Samsung MV800 £250
8th Dec 2011 | 16:01
Tilting touchscreen and 16MP on a compact camera
The key feature of the Samsung MV800 is of course its tilting screen, which makes it one of the only compact cameras to feature an adjustable screen, especially at this price point. While other screens articulate round to the side of a camera, the Samsung MV800's flips up to the top, making it the world's first compact camera to feature such a screen.
The Samsung MV800 is designed to fit alongside the 2View range of cameras that Samsung introduced a couple of years ago and that feature dual screens, one being on the front of the camera to help with composing self and group portraits.
Helpfully, the compact camera's 3-inch screen also features the ability to flip over if the camera is turned upside down, so you can use it from all manner of awkward angles.
Further good news is that the screen is touch-sensitive, so it can be used to control the camera.
Other specs on board the Samsung MV800 include a 16.1 million pixel sensor, a 5x optical zoom lens that features a 26mm wide angle, Live Panorama and art filters.
HD video recording at 720p is also available.
The Samsung MV800 can be picked up for around £200, which, for a compact camera of this size and specification is fairly expensive. Presumably that extra money is paying for the novel touchscreen.
But does this camera deliver in terms of image quality and ease of use as well as boasting this unique feature? Let's see.
Build quality and handling
The Samsung MV800 is small and sleek, and even with the added bulk of the flip-out screen it is more than pocket and handbag friendly.
The camera features minimal physical buttons, with only Home and Playback buttons on its rear. The rest of the features are operated by the touchscreen.
Along with the obvious shutter release atop the camera, behind the flip-out screen is an extra shutter release button to enable you to take shots when the screen is fully extended. It's a good idea in principle, but we found it a little awkward to reach at times, especially when holding the camera upside-down to take photos from high angles.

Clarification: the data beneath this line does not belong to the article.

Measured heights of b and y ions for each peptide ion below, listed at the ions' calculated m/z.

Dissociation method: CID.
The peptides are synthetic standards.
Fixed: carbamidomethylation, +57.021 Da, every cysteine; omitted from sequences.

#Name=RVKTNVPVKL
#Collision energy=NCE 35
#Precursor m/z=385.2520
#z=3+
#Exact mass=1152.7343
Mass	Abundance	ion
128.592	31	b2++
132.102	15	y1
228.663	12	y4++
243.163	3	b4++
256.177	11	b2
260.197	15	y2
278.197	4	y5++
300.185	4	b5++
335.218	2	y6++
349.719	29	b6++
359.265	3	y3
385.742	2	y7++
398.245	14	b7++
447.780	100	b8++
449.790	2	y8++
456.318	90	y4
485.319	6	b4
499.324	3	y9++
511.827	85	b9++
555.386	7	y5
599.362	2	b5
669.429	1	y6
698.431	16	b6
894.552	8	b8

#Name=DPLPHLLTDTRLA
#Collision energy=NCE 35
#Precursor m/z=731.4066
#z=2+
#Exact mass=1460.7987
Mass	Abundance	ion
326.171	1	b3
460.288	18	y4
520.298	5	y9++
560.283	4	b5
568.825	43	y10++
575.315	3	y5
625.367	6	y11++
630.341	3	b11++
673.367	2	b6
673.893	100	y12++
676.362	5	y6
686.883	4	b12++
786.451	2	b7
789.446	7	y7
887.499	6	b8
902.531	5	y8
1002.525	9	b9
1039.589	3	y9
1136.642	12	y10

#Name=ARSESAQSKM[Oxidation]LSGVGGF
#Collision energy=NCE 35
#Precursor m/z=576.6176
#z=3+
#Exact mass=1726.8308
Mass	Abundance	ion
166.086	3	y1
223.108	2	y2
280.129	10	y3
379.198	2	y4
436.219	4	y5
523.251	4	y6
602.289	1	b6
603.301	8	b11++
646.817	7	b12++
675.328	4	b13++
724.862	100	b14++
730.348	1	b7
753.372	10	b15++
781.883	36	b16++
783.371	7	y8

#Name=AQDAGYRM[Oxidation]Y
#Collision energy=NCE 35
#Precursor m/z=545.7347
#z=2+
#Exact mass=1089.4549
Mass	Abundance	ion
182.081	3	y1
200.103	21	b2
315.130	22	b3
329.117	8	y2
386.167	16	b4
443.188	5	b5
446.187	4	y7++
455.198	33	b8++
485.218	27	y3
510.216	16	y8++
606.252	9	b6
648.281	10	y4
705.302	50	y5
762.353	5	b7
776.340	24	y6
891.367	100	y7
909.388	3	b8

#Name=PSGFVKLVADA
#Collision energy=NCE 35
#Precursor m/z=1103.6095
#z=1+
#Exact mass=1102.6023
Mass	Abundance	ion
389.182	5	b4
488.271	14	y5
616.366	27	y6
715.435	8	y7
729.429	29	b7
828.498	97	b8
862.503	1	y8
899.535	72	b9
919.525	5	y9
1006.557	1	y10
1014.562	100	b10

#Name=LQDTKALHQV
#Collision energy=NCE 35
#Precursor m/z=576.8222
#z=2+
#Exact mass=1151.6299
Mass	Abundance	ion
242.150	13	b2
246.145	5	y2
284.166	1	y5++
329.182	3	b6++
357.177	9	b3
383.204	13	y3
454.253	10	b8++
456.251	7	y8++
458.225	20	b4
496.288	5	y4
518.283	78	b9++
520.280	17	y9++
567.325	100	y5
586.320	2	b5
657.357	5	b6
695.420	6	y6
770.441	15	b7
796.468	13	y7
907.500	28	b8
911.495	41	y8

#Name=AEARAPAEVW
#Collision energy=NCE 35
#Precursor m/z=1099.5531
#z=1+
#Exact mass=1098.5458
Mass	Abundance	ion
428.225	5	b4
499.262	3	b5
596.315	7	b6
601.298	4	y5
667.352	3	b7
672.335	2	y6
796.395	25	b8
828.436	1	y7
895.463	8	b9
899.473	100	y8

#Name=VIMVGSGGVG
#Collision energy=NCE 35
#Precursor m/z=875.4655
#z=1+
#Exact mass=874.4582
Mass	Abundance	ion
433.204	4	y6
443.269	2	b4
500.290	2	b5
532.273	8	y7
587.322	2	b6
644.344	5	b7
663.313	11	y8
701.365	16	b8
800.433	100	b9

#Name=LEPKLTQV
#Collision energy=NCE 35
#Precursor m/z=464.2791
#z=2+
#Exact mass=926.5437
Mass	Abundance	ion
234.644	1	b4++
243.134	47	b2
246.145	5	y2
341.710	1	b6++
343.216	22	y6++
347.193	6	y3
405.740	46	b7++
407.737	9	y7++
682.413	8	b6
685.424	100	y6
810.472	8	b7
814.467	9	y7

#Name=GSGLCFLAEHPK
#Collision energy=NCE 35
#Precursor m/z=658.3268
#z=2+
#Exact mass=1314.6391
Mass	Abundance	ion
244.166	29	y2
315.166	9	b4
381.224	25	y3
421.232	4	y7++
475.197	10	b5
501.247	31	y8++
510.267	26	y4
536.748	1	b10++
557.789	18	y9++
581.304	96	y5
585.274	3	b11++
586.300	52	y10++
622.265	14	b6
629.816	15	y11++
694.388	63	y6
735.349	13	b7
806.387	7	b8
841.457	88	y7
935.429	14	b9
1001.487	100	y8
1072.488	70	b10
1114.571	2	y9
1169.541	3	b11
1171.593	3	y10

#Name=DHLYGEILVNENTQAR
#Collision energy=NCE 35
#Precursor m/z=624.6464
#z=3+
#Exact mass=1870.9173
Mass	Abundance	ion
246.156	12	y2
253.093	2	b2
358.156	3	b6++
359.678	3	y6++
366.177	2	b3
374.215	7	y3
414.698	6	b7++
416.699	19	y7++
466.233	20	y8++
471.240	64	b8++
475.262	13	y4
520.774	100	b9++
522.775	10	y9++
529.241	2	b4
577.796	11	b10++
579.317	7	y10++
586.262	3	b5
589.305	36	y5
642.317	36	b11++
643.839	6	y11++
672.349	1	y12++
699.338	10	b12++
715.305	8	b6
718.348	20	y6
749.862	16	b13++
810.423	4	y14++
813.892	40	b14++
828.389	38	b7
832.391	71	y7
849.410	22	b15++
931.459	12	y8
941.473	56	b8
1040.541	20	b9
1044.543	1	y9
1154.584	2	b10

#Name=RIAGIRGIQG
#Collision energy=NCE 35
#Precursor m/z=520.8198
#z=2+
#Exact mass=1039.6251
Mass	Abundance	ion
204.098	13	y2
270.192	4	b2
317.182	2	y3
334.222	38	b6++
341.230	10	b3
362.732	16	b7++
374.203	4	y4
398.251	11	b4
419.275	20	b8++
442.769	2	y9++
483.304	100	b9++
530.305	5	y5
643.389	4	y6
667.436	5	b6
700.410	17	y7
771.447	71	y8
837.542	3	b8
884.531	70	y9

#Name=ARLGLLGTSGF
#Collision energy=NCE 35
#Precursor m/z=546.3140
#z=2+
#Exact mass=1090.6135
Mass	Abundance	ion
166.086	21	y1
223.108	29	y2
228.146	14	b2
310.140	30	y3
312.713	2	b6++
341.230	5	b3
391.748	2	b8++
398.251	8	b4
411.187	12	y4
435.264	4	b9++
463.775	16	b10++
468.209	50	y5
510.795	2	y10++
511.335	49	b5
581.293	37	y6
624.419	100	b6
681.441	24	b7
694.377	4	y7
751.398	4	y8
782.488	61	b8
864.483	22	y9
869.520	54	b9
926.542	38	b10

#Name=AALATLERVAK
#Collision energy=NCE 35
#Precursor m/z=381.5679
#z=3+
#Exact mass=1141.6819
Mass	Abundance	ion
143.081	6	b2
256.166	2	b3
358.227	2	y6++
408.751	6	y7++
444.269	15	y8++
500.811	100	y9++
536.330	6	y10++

As well as the rear shutter release button, the camera cleverly knows when it's being held upside-down and adjusts the display accordingly, so you won't have problems composing shots.
The Samsung MV800's touchscreen is used for a manner of different operations, including changing settings, scrolling through images taken and making edits.
Although not the worst touchscreen we've come across on a compact camera, it can be a little unresponsive at times, and therefore frustrating to use.
There is room for a couple of extra buttons on the back of the camera, so it's a shame more weren't incorporated. It's also worth noting that when shooting in cold conditions, the touchscreen becomes even harder to use.
As is expected of compact cameras of this type, there's not a great deal of manual control to be enjoyed on the Samsung MV800. Smart Auto can be used if you want to let the camera do everything for you, while Program does enable you to make changes to the white balance, ISO, exposure compensation and metering.
While the menu within Program Mode is laid out nicely and is easy to use, it can be a little frustrating having to dive back into sub menus every time you need to change something, such as ISO sensitivity, rather than having a dedicated quick menu for such simple changes.
The main menu, which is accessed via the Home button, features a wide range of options, including the usual features such as Smart Auto and Program mode, along with other scene modes, art filters and editing modes such as Photo Editor.